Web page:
A Book Reading Event for This International Literacy Day

The satisfaction of doing something for the underprivileged children

Image Copyright ©Samarth Srivastava

A bell rang in my head as soon as I received an email from Pratham Books to become a #PBChamp and conduct a book reading event for children this International Literacy Day.

I knew I had to do it.

The folks at Pratham Books are generous in that they provide a book, free of cost, to be read out to children anywhere in the country and beyond. To wherever you want to take the reading mission. This year’s book was “Kottavi Raja And His Sleepy Kingdom” by Yashaswini Sampathkumar.

So the first part of the puzzle, what to read, is sorted, without any licencing complications etc.

The second important thing one needs to work out is where to read?

This part of the puzzle is also made easy by Pratham Books by providing flexibility of options — streets, bookstores, schools, building or society compounds, parks, cafes — wherever you can gain access freely.

This time, therefore, I wished to take the reading experience to a school where such activities are very hard to come by. I was helped by an angel named Saloni Bansal, a student at Avadh Girls Degree College in Lucknow.

This college and the Avadh Ladies Club runs a school called Avadh Junior High School for children from underprivileged homes in its vicinity. The total strength of the school is about 35 odd students belonging to various grades from nursery to class 8.

Myself (left) and Saloni (right) at the school’s entrance

Saloni did the arduous task of getting the permission and organizing the event at this school. She also handled the logistics and made the event a breeze for me to conduct. God bless her spirit!

We started the event at 8.45 am and concluded it at 10.45 am. This was a first of its kind experience for me.

We conducted the reading in Hindi, the mother-tongue and most easily understood language for these children. This sorted the third important aspect — how to read.

The teachers at the school, Bittu Sharma, Anjali Sharma and Savita were all very cooperative. It is no mean task to keep children in the age groups 3–6 in their seats for an hour long reading activity. Especially, when they have never had such an experience!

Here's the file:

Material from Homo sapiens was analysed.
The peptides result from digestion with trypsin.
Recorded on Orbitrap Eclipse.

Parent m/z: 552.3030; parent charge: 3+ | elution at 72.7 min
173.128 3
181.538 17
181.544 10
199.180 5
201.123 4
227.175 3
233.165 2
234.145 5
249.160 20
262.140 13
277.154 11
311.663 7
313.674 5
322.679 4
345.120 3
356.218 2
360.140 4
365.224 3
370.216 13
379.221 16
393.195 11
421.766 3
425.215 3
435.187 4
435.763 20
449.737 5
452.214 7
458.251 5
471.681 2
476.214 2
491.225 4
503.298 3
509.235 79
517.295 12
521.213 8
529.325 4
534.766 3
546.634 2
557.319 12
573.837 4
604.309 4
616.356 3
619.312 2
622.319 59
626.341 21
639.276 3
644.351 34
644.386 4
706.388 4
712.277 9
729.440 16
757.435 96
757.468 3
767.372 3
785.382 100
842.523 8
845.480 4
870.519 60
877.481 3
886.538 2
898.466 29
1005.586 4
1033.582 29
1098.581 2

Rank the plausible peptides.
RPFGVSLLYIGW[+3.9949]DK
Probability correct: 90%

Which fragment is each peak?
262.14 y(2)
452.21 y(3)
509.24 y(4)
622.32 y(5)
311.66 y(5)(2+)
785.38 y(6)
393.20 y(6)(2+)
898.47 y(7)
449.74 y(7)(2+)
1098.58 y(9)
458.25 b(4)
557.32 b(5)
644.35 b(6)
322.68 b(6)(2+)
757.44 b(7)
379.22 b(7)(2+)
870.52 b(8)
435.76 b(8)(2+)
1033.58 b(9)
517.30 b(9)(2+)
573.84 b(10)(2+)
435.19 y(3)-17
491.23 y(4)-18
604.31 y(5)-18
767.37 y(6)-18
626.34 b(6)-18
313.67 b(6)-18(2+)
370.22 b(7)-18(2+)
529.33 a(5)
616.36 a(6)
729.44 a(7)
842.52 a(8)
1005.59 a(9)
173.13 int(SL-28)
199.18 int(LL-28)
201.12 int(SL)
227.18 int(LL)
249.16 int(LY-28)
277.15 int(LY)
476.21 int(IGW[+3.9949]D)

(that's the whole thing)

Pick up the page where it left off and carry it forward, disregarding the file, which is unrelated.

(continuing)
Image copyright ©Neha Srivastava

It was encouraging that the older children, belonging to different grades from class 1 to class 8, were able to participate in the reading activity. The children were not just rapt in attention, they were able to respond and participate, a big achievement in my mind.

The level of education in these community schools is still pretty low. I realized that individual reading had not been a focal point of education as these kids fumbled through their reading. But for a first of its kind experience, their participation alone showed their spirit for learning.

The reading session was interspersed with questions and answers. We also conducted a quiz session at the end of the reading session. I was extremely pleased with the response level at the end of the session.

We concluded the day’s activity with a coloring contest. The children were provided with the outline of Kottavi Raja and they had to color it using their imagination.

Image Copyright ©Neha Srivastava

The activity ended with a prize distribution ceremony. Prizes were given to the top three winners. Five consolation winners were also announced.

Sonam Kashyap, class 6–1st prize
Neha, class 7–2nd prize
Aman, class 4–3rd prize
Adarsh, Class 2 — consolation prize
Asif, class 3 — consolation prize
Neelam Rao, class 1 — consolation prize
Sadhna, class 1 — consolation prize
Sunita, class 3 — consolation prize

The task is upon us

The joy wrought on the faces of these kids gave me the ultimate inner satisfaction of a task well done. No need for any certifications, those smiles were enough.

The activity has made me ponder that perhaps reading as an activity requires much more attention than it currently receives in most parts of my country, especially in schools for the underprivileged.

And perhaps, it is time for more of us from the privileged education backgrounds to pick up the mantle of this service and take it to the grass-root levels.

It would also be awesome if we can convert this into a worldwide mission through collaborative efforts of all of us who love to read and write. I don’t yet have a working module for it but this activity can greatly benefit the future generations and hence, we must think, together.

This International Literacy Day/Week has been special for me. These children need our help and we must not hold back.

We could also form a group for the reading mission, just thinking out loud. There are several agencies such as the UNICEF, UNESCO etc. that are doing their bit. But every little effort matters. And at the end of the day, such things give real purpose to our lives :)


International Literacy Day was on September 8th. This activity was conducted on September 9th as it was a Saturday. More people can and must join the literacy mission to make reading and knowledge a way of life for the future generations.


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